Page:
## Ntl

Vertex degree distributions and fits. counts used for the fit. Thus, the network obtained from highly-normalized preys is described well by power-law decay. The interactions that contribute to the prey degree distribution are not all biologically relevant. Some may reflect assay-specific artifacts having to do with the two-hybrid reporter system other false-positive interactions may arise from weak or nonspecific interactions other interactions may be highly reproducible in vitro but...

## The Importance of Independent Functional Hierarchical Description

The simplistic divergent evolution model8 that explains the nonrandom behavior of the PDUG is based solely on the premise that a protein has an ancestor that is its closest structural homologue. This model fits the data observed on the PDUG. The model characterizes the oldest proteins as those having the largest number of descendants and consequently the number of descendants for each protein depends on the protein's evolutionary age. We can therefore argue from our divergent evolution model...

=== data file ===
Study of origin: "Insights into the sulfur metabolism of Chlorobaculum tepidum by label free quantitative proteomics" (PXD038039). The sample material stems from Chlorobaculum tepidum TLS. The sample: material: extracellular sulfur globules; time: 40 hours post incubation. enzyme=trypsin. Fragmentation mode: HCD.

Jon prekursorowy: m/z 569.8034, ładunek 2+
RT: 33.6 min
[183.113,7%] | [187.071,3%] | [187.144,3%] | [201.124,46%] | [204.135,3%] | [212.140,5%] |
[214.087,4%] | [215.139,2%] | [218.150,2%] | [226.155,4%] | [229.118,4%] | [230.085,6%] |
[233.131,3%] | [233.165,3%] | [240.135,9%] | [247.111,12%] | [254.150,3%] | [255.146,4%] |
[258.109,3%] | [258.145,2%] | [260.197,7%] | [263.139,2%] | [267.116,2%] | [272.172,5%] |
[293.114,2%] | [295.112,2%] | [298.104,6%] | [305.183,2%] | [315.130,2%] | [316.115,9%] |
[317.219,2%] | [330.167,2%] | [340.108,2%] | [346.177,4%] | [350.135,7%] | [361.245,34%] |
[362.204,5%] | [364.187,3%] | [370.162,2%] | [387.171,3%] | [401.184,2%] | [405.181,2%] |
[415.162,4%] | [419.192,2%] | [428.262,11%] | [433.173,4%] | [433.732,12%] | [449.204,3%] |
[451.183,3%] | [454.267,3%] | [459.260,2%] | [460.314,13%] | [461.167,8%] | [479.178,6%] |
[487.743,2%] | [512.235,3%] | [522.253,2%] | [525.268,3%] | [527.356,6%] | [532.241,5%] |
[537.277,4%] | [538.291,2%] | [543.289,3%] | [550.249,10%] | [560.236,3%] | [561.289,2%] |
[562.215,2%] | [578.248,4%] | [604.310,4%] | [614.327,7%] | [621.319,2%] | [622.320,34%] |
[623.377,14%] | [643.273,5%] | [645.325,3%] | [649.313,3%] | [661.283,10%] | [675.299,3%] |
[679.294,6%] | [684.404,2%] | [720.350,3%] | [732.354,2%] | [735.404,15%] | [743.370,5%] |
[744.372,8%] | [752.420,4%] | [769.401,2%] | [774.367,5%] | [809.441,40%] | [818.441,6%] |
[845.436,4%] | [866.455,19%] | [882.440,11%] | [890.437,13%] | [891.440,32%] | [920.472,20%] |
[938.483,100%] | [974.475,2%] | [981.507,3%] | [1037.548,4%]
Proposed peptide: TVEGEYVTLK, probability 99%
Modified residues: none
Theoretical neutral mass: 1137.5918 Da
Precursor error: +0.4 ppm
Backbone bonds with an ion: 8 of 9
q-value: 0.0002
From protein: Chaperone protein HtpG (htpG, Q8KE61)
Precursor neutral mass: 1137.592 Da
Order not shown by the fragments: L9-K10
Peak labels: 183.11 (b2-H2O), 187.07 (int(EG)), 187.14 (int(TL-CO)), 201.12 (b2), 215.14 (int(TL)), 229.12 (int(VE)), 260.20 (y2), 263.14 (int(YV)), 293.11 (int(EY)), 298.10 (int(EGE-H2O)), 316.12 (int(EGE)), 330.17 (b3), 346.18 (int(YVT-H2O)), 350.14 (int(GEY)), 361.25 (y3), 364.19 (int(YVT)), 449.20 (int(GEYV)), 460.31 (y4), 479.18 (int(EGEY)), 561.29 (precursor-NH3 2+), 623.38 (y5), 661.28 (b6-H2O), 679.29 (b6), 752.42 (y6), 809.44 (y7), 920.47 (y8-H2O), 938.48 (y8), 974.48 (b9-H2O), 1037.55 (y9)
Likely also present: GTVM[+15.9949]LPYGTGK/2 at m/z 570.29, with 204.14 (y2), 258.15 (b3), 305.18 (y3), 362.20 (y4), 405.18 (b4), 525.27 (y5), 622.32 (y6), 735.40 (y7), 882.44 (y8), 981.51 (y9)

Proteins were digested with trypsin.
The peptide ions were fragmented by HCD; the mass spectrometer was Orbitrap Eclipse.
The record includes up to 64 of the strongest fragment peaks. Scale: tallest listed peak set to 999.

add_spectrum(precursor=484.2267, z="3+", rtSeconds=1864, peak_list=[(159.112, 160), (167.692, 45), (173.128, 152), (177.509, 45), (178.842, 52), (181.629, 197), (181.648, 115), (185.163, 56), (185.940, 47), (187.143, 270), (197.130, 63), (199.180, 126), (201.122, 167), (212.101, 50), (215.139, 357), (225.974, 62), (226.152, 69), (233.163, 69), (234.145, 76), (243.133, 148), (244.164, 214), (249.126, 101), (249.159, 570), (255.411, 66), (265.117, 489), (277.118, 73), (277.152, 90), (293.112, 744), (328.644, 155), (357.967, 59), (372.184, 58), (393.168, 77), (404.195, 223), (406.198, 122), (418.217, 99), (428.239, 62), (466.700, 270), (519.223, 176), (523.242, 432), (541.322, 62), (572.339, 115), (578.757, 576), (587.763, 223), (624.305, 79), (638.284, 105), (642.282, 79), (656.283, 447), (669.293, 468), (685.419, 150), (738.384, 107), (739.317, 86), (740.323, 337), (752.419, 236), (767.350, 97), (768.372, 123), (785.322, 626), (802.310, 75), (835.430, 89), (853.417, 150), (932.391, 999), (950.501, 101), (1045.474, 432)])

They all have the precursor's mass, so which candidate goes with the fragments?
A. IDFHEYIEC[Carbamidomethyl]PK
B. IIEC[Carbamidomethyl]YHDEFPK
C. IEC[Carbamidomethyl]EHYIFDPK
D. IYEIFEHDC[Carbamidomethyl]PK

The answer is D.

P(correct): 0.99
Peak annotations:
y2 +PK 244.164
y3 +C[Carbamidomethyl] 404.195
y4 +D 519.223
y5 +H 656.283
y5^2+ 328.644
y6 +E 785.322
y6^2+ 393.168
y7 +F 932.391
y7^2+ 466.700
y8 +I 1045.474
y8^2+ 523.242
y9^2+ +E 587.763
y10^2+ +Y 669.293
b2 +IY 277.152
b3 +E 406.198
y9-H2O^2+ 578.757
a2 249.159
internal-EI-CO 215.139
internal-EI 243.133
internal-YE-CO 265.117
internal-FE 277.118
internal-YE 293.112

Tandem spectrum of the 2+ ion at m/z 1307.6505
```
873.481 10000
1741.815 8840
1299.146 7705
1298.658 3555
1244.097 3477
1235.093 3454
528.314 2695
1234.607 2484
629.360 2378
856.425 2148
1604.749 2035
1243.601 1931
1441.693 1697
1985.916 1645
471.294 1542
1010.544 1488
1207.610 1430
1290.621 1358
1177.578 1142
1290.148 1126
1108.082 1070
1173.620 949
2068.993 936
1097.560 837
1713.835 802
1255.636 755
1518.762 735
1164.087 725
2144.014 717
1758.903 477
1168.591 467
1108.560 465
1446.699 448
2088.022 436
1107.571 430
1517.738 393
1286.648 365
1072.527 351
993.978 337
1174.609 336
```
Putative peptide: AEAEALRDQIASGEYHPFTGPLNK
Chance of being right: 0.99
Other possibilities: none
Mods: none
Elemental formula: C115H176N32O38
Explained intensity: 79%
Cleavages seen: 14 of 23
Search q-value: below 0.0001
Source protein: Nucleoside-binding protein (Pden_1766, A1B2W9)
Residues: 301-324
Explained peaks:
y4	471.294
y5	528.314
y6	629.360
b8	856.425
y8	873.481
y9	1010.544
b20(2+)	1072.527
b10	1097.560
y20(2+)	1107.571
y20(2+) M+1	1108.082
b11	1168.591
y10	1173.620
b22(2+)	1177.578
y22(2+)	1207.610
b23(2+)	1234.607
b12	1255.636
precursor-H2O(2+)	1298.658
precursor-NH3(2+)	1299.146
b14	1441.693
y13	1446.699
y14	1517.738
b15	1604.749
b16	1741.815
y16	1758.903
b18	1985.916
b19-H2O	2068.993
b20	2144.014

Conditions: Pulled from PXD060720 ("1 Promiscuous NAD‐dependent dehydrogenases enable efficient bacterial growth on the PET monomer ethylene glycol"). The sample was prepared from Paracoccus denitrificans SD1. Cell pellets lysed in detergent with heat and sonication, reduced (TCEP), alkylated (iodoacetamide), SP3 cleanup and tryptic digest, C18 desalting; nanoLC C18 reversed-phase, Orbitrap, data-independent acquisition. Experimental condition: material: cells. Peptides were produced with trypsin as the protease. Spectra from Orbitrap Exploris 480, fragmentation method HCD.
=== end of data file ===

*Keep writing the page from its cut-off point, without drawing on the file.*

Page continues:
## Srp1

Network of physical interactions between nuclear proteins in yeast. Here we show the subset of protein-protein physical interactions reported in the full set of reference 8 consisting of 318 interactions between proteins that are known to be localized in the yeast nucleus.5 The resulting network involves 329 proteins. Note that most neighbors of highly connected proteins have rather low connectivity. This feature will be later quantified in the correlation profile of this network...

## Properties of the Protein Domain Universe Graphs

We computed the size of the largest cluster in PDUG and random control graph as a function of Zm n.8 We found a pronounced transition of the size of the largest cluster in PDUG at Zm a Zc 9. The random graphs feature a similar transition, but at a higher value of Zmm ZC 11. The distribution of cluster sizes depends significantly on whether Zmm > Zc or Zmm < Zc for both the PDUG and random graphs. We also found that the probability density P(M) of cluster sizes M for both the PDUG and random...